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Speight v. Federal Bureau of Prisons
August 11, 2008
KENNETH EUGENE SPEIGHT, PLAINTIFF,
FEDERAL BUREAU OF PRISONS, DEFENDANT.
The opinion of the court was delivered by: Royce C. Lamberth Chief Judge
MEMORANDUM OPINION AND ORDER
Plaintiff Kenneth Eugene Speight has sued defendant Federal Bureau of Prisons ("BOP") for alleged violations of the Privacy Act, 5 U.S.C. 552a et seq., seeking injunctive relief and damages. Because this Court lacks subject matter jurisdiction over this action, the BOP's motion to dismiss the complaint will be granted, and all other pending motions will be denied as moot.
Speight's complaint alleges that the BOP's "Central File" records on him contain errors that the BOP knows about and has refused to correct. (Am. Compl. ¶¶ 6-13, 15-21.) He further alleges that the BOP has based multiple decisions on these erroneous records which have been adverse to him. (Id. ¶¶ 14, 22, 26.) Bringing suit under 5 U.S.C. § 552a(g) for these alleged violations of the Privacy Act, he seeks an order requiring the BOP to correct its records and to pay damages for the harm that Speights alleges was proximately caused by the BOP's reliance on the erroneous information in its records. (Id. ¶¶ 2, 29.) In its motion to dismiss, the BOP argues that it is exempt from any injunctive relief requiring it to amend defective or inaccurate records or from damages stemming from BOP's reliance on inaccurate records.*fn1
An individual's right of civil action for violations of the Privacy Act is codified at 5 U.S.C. § 552a(g). Another section of the Act permits an agency head to promulgate regulations that exempt from certain provisions of the Act "any system of records within the agency . . . if the system of records is . . . maintained by an agency or component thereof which performs as its principal function any activity pertaining to the enforcement of criminal laws . . . , and the activities of . . . correctional . . . authorities, and which . . . consists of . . . reports identifiable to an individual compiled at any stage of the process of enforcement of the criminal laws from arrest or indictment through release from supervision." 5 U.S.C. § 552a(j)(2)(C). The BOP has exempted its Inmate Central Record System from the provisions of 5 U.S.C. § 552a(g). See 28 C.F.R. § 16.97(a)(4).*fn2 In other words, the Privacy Act's provision for civil action is not available for matters arising from records in its Inmate Central Record System, and Speight has no right of action with respect to these records. See also, Martinez v. Bureau of Prisons, 444 F.3d 620, 624 (D.C. Cir. 2006) ("[T]he district court properly dismissed appellant's claims against the BOP. The BOP has exempted its Inmate Central Record System from the accuracy provisions of the Privacy Act, 5 U.S.C. § 552a(e)(5). See 28 C.F.R. § 16.97(j)."); Simpson v. Fed. Bureau of Prisons, Civ. A. No. 05-2295 (CKK), 2007 WL 666517, *2 (D.D.C. Mar. 2, 2007) ("Because regulations exempt the Inmate Central Records System from subsections (e)(5) and (g) of the Privacy Act, plaintiff cannot obtain the relief he seeks. This exemption effectively deprives plaintiff of any remedy, including damages, for BOP's alleged failure to maintain its records with the requisite level of accuracy.") (citing cases).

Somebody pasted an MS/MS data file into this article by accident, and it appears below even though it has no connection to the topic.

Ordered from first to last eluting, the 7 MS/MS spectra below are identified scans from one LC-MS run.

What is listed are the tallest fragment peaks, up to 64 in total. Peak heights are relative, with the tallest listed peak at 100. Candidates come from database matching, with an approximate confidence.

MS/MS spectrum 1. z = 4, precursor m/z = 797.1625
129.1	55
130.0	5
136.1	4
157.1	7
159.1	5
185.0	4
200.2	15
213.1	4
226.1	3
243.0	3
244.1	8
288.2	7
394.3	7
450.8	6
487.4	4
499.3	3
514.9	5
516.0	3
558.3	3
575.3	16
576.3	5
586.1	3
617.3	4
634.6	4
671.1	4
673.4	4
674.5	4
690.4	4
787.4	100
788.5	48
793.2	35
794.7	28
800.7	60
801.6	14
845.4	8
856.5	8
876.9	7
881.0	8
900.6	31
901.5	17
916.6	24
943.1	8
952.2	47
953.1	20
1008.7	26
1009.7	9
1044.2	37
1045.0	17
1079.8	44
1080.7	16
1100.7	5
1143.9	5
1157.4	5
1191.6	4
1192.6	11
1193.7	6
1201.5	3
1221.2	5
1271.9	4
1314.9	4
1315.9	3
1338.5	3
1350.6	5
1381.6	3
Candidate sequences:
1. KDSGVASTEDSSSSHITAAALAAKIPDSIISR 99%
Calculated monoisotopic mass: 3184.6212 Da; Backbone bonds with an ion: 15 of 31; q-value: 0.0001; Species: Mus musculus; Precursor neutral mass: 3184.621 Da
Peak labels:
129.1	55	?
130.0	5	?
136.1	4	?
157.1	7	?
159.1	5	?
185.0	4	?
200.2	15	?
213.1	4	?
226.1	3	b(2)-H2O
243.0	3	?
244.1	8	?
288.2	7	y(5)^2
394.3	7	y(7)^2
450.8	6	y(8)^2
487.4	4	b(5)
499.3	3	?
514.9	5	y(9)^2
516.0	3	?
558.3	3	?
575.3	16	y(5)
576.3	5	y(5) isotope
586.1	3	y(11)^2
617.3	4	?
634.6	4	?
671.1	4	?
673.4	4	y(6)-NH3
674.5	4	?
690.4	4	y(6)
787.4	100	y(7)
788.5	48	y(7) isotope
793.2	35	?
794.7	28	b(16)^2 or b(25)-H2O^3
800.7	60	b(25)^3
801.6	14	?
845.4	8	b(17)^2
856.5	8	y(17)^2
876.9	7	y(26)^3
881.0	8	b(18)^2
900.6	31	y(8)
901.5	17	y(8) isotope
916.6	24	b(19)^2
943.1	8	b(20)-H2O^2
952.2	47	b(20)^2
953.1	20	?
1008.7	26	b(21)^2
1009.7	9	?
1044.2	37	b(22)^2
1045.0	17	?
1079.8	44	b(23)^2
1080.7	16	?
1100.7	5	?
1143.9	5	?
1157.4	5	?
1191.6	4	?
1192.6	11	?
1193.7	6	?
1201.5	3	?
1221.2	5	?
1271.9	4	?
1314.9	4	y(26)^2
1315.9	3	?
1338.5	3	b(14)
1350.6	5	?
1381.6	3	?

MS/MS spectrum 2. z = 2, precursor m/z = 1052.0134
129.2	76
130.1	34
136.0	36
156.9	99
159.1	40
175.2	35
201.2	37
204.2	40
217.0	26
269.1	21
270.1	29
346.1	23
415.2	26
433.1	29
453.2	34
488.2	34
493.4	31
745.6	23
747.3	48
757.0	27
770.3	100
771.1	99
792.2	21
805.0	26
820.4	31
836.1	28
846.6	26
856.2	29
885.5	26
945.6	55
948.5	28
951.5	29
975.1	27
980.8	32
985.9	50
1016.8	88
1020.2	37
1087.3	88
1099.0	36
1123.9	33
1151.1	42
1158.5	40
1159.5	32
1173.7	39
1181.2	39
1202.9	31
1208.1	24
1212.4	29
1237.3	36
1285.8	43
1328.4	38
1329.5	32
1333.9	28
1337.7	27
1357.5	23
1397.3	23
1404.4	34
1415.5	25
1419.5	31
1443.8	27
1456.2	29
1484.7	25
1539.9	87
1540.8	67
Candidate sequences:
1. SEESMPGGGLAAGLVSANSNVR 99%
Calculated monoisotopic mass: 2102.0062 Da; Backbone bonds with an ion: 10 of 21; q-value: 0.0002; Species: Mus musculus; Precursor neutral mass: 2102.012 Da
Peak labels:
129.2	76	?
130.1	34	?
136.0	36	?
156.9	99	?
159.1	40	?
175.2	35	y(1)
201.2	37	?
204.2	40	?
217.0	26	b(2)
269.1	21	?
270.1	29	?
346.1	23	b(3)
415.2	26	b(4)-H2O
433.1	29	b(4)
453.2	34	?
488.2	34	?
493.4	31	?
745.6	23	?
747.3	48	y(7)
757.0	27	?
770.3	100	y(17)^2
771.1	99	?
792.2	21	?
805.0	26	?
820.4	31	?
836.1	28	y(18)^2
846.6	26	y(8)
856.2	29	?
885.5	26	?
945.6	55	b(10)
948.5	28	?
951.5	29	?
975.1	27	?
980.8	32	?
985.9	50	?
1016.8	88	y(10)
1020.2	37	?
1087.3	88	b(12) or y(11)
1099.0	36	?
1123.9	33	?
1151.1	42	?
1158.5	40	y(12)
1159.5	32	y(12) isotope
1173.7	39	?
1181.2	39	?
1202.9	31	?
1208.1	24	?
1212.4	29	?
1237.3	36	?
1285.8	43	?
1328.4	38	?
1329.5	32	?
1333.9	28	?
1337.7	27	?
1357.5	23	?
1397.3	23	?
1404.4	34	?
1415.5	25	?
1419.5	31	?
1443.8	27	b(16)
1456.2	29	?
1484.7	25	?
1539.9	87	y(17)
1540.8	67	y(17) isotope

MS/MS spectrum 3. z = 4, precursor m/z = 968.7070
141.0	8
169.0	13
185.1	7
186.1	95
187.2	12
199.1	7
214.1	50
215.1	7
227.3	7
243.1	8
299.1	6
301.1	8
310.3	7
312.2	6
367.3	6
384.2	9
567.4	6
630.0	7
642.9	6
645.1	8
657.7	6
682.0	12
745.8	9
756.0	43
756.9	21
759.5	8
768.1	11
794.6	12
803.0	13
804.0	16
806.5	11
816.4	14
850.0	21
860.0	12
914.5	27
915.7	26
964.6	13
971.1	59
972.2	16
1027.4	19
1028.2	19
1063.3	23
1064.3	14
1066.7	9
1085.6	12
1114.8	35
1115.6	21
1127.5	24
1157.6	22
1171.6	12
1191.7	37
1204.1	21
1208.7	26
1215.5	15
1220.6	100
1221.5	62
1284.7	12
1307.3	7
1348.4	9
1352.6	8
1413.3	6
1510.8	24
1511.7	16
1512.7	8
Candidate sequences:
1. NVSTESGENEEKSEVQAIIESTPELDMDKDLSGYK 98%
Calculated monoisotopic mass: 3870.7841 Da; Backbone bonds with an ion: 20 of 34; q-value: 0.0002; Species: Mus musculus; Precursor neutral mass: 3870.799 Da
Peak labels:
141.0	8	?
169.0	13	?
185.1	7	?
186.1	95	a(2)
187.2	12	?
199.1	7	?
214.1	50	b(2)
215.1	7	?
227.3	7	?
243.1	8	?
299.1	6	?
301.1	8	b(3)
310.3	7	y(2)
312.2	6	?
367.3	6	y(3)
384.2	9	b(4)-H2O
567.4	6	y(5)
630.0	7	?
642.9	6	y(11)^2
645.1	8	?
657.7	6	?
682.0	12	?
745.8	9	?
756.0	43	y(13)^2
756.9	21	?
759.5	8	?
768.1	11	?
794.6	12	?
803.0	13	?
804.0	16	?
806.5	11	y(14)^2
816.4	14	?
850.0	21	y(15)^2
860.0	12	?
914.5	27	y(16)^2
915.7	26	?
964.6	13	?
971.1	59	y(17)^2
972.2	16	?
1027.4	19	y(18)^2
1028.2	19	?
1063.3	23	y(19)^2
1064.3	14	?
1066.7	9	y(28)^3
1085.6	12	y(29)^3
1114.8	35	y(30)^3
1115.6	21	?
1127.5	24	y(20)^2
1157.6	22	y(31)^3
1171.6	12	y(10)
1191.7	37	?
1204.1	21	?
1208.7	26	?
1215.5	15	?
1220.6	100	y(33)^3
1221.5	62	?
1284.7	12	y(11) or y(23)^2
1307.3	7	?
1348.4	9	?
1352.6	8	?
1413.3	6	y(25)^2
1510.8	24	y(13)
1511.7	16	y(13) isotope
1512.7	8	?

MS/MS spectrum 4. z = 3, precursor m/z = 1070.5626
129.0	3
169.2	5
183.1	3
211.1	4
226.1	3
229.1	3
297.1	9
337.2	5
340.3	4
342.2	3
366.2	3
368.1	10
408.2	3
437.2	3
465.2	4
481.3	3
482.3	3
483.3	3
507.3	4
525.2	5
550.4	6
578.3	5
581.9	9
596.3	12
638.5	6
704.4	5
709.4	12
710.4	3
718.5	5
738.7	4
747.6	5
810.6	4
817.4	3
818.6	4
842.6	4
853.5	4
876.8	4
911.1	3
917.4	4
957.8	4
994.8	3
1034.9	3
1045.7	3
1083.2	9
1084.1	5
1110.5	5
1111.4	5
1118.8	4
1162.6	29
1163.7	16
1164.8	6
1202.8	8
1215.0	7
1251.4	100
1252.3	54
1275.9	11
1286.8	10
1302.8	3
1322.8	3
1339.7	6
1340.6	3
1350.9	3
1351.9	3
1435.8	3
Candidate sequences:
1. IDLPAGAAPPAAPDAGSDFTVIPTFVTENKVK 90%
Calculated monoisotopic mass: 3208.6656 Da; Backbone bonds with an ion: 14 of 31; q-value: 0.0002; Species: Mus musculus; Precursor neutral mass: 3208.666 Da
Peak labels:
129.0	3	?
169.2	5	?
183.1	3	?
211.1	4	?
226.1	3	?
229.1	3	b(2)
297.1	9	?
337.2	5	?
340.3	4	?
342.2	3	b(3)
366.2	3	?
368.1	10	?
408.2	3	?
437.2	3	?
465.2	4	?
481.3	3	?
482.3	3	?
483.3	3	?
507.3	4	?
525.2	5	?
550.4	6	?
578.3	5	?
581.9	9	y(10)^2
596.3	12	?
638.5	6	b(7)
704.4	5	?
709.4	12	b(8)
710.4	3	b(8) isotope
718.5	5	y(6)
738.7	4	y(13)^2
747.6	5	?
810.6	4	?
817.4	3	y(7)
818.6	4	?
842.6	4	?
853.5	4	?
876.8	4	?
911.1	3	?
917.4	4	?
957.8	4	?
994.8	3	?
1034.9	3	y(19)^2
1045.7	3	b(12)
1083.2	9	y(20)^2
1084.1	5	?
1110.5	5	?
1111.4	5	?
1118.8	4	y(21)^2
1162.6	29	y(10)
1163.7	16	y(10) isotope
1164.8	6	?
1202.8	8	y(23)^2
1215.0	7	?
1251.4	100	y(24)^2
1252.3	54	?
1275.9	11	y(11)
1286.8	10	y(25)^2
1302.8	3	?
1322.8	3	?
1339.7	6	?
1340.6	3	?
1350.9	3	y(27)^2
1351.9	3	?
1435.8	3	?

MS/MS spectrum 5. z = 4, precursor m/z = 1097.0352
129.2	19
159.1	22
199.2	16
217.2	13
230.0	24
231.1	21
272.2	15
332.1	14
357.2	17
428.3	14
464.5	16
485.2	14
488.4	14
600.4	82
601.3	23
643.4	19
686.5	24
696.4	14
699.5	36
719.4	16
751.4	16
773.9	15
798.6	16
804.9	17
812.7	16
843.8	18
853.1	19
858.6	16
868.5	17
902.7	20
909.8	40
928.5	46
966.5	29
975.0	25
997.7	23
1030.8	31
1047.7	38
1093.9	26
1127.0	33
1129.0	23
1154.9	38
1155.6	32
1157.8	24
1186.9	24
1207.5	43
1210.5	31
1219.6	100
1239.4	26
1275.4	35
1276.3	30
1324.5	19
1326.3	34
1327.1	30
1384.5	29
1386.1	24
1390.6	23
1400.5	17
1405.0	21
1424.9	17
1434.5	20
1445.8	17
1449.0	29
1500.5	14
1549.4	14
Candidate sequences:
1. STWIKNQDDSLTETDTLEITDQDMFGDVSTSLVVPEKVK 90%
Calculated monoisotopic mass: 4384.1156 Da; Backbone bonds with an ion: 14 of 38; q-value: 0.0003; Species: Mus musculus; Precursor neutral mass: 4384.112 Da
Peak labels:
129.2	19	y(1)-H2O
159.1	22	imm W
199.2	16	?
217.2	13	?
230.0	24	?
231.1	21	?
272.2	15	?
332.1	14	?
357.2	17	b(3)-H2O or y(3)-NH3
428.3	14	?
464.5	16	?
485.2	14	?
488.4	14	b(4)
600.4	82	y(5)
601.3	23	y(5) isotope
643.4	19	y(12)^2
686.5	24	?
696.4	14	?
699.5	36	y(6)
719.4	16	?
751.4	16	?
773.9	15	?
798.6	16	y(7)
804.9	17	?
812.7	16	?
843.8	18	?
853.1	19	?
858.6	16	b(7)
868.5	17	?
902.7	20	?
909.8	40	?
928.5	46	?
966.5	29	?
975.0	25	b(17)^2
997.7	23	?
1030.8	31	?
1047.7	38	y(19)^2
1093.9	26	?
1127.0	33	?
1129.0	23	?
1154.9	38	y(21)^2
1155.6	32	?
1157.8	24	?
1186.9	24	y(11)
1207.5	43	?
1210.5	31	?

Because the BOP has not waived its delegated sovereign immunity from civil suits brought under the Privacy Act with respect to these records, this Court lacks jurisdiction to entertain this action for damages and injunctive relief. Accordingly, the complaint will be dismissed for want of jurisdiction and all other pending ...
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